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How Did You Do This Show Season?

For me the close of summer heralds an end to a busy coaching season in the North East and like most clinicians the Fall months will keep me extra busy as riders recover from their exhibitions in the arena and come back to full schooling mode. 

A select few students have qualified for the National championships, others are wrapping up their season at Dressage at Devon. For the majority of competitors the expenses of the show season hang heavily on the annual budget but the barn is bright with ribbons of a variety of colors demonstrating to all their sojourn into the world of the sport of dressage.

If the show season did not go as well as you had hoped this is a great time to reflect and take stock of a few key ingredients that you may have been missing in your quest for success.

Here is a list of thoughts to consider before you trot down the center line again.

  • Did I prepare my horse properly for the task I set? Most importantly was he 100 % sound? Was he 100% fit and prepared for the tests I chose? If you started out well and did too many events he may have become tired. If you started out badly and improved then perhaps he just needed more time/education to get used to the demands of either the change of venue or the demands of the test(s). If things went from bad to worse then evidently he was totally unprepared or he was not sound and happy to begin on your quest at all. If you are not sure about your horse's soundness then obviously have a vet evaluate him. If you are not sure about his education, consult a knowledgeable and supportive trainer.  
  •  Did I prepare myself properly? Was I mentally prepared? Hopefully you had learned your tests inside and out, because a showground is no place to learn them unless you are extremely talented and experienced. Was my mental state at the show helpful to my horse? Was I nervous? Nerves usually emanate from a lack of confidence. If you are especially nervous then perhaps you asked too much of yourself ( or your horse) and the best way to resolve this is to take a step down the levels and accomplish 65% or more on that level. If this season was your first at recognized events and it didn't work out well then do more schooling shows between now and next season. Was I physically fit? A rider is an athlete and while we cannot all be a svelte build for dressage and we come in all shapes and sizes, we can still be sure we are fit enough and have a good independent seat to do the task. Otherwise we are a true burden to our horse in his efforts.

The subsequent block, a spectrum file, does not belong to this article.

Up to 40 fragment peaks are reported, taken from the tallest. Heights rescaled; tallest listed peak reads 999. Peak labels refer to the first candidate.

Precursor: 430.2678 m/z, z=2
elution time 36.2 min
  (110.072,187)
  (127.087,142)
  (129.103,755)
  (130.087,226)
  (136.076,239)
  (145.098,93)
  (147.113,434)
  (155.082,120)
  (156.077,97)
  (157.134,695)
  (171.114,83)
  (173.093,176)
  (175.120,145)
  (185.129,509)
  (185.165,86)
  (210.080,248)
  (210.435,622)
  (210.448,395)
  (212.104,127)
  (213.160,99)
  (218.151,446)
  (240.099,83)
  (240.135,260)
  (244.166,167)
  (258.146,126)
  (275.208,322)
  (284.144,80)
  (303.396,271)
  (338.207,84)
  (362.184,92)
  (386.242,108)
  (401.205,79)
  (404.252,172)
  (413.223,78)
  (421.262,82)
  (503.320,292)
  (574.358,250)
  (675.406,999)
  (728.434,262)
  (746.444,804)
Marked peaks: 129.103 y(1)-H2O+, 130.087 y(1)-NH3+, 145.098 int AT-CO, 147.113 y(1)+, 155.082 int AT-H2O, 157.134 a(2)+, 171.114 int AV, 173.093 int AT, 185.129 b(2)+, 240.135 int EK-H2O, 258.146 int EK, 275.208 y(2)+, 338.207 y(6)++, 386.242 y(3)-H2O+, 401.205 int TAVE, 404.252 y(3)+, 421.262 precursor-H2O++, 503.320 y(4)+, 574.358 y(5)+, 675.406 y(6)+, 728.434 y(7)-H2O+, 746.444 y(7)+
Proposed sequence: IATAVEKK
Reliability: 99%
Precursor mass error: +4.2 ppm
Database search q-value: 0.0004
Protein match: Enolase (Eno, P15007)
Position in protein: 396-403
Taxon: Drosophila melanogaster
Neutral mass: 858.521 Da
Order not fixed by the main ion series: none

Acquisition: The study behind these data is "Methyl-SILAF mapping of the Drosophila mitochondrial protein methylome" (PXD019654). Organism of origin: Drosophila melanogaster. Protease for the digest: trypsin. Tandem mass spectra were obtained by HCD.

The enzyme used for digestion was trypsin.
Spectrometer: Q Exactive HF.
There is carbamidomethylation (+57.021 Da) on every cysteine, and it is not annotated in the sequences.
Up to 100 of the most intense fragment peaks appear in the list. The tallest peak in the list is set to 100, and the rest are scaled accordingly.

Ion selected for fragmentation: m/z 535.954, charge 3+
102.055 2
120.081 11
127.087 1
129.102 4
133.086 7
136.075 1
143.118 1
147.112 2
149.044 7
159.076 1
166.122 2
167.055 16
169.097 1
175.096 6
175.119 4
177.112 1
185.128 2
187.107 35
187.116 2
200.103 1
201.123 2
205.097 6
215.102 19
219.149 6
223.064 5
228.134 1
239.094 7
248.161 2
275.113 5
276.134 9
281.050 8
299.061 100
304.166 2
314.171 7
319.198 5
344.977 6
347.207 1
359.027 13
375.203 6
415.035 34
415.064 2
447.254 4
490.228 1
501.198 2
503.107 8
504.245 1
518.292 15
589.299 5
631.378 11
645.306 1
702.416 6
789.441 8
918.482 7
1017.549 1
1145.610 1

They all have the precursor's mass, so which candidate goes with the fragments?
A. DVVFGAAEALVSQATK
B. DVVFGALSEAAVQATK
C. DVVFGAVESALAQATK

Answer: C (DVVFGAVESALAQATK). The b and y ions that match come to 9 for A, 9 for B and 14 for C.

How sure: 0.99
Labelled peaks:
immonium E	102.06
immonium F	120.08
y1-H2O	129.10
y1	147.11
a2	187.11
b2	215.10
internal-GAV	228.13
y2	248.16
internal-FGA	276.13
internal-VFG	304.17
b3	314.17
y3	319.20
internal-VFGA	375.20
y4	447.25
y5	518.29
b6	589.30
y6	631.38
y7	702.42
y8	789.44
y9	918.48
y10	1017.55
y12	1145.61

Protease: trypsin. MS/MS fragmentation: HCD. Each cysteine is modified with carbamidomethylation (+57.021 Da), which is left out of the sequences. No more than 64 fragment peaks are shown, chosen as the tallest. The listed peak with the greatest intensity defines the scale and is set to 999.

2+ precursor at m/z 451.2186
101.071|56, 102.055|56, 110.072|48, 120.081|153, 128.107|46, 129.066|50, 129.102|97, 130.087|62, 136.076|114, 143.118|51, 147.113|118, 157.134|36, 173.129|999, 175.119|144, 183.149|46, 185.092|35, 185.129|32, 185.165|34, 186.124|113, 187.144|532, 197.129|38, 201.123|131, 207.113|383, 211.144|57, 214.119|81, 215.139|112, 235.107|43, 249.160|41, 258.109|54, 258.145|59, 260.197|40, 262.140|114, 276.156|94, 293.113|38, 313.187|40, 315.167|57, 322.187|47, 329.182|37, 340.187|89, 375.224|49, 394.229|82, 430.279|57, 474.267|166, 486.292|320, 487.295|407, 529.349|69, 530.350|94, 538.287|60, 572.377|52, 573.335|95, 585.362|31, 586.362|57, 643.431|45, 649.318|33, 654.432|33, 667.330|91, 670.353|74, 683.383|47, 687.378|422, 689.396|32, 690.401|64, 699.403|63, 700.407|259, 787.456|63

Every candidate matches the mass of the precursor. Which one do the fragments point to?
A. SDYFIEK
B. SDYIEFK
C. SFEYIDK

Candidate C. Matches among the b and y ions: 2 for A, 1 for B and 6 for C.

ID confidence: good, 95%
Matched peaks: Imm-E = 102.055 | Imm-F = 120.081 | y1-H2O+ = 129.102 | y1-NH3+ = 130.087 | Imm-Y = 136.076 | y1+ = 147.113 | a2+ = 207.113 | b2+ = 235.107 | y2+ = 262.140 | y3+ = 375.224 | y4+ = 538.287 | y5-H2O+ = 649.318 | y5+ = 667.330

• Did I build my horse and my confidence in a logical manner? Let's say you had two bad shows in a row. Did you pause, pull a few shows from the to calendar and work at home schooling up for the level you were attempting? It is important to always be schooling your horse with full confidence in his and your ability to task every movement at the level ABOVE that which you are showing to ensure a good outcome. Shows add a lot of pressure because of the amount of variables involved. Footing, stabling and neighbors, weather, trailering, change of routine, lack of grazing etc.. The things you can assure you must assure, and being properly trained for the job is a major component. 
However the show season went give yourself a pat on the back because you did get out there and do it. Action is very important and be grateful for the good comments you achieved. Look at the judge's criticisms (which hopefully were positively constructed with advice) with an objective eye. Look for a pattern of similar comments and work first on those issues this Fall season. Read books, view DVDs and educate yourself in any area in which you fall short. There are lots of wonderful resources out there that are quite inexpensive.
If you are headed to Florida for the winter then be sure the funds you will spend showing there are worth it by working smartly and well as working hard to improve faults you see in your preparation from reading the tips above.

There is no benefit in blindly cantering on in the same pattern as you have been going if things are not improving. Change your actions to gain a different result. Change your mindset and change the outcome. This is a great opportunity to cash in from the money you spent out competing but gaining valuable information by close examination of your test comments and scores. If you have photos of videos of your exploits in the arena then watch them with a critical but kind and understanding eye. Consult a trainer if you need direction. And remember, we learn the most from our mistakes, not from the things that go perfectly. It is from our mistakes we truly develop. 

Don't be hard on yourself. Just work smarter!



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